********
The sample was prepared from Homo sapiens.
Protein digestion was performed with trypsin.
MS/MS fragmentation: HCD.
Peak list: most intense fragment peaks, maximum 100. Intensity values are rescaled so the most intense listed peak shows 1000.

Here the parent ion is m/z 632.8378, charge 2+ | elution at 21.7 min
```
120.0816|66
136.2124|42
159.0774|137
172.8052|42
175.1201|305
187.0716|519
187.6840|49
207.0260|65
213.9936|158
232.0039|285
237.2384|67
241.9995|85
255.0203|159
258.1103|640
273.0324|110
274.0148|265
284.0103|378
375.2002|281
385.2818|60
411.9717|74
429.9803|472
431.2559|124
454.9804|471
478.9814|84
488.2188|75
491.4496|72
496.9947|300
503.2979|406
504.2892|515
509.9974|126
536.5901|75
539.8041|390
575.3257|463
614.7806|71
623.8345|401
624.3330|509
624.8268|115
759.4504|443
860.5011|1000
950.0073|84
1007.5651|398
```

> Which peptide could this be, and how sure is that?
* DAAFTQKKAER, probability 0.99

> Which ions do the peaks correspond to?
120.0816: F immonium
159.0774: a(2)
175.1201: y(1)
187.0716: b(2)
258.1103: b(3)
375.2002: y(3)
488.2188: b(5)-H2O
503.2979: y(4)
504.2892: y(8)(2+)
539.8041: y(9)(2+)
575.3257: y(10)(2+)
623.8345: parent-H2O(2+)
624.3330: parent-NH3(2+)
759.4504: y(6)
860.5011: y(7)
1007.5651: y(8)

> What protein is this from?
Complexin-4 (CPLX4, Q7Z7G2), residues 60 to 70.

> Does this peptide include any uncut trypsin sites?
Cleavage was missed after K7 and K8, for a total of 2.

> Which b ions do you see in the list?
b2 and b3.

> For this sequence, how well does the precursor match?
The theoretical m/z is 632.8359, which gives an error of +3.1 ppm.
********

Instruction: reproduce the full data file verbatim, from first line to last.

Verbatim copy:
The sample was prepared from Homo sapiens.
Protein digestion was performed with trypsin.
MS/MS fragmentation: HCD.
Peak list: most intense fragment peaks, maximum 100. Intensity values are rescaled so the most intense listed peak shows 1000.

Here the parent ion is m/z 632.8378, charge 2+ | elution at 21.7 min
```
120.0816|66
136.2124|42
159.0774|137
172.8052|42
175.1201|305
187.0716|519
187.6840|49
207.0260|65
213.9936|158
232.0039|285
237.2384|67
241.9995|85
255.0203|159
258.1103|640
273.0324|110
274.0148|265
284.0103|378
375.2002|281
385.2818|60
411.9717|74
429.9803|472
431.2559|124
454.9804|471
478.9814|84
488.2188|75
491.4496|72
496.9947|300
503.2979|406
504.2892|515
509.9974|126
536.5901|75
539.8041|390
575.3257|463
614.7806|71
623.8345|401
624.3330|509
624.8268|115
759.4504|443
860.5011|1000
950.0073|84
1007.5651|398
```

> Which peptide could this be, and how sure is that?
* DAAFTQKKAER, probability 0.99

> Which ions do the peaks correspond to?
120.0816: F immonium
159.0774: a(2)
175.1201: y(1)
187.0716: b(2)
258.1103: b(3)
375.2002: y(3)
488.2188: b(5)-H2O
503.2979: y(4)
504.2892: y(8)(2+)
539.8041: y(9)(2+)
575.3257: y(10)(2+)
623.8345: parent-H2O(2+)
624.3330: parent-NH3(2+)
759.4504: y(6)
860.5011: y(7)
1007.5651: y(8)

> What protein is this from?
Complexin-4 (CPLX4, Q7Z7G2), residues 60 to 70.

> Does this peptide include any uncut trypsin sites?
Cleavage was missed after K7 and K8, for a total of 2.

> Which b ions do you see in the list?
b2 and b3.

> For this sequence, how well does the precursor match?
The theoretical m/z is 632.8359, which gives an error of +3.1 ppm.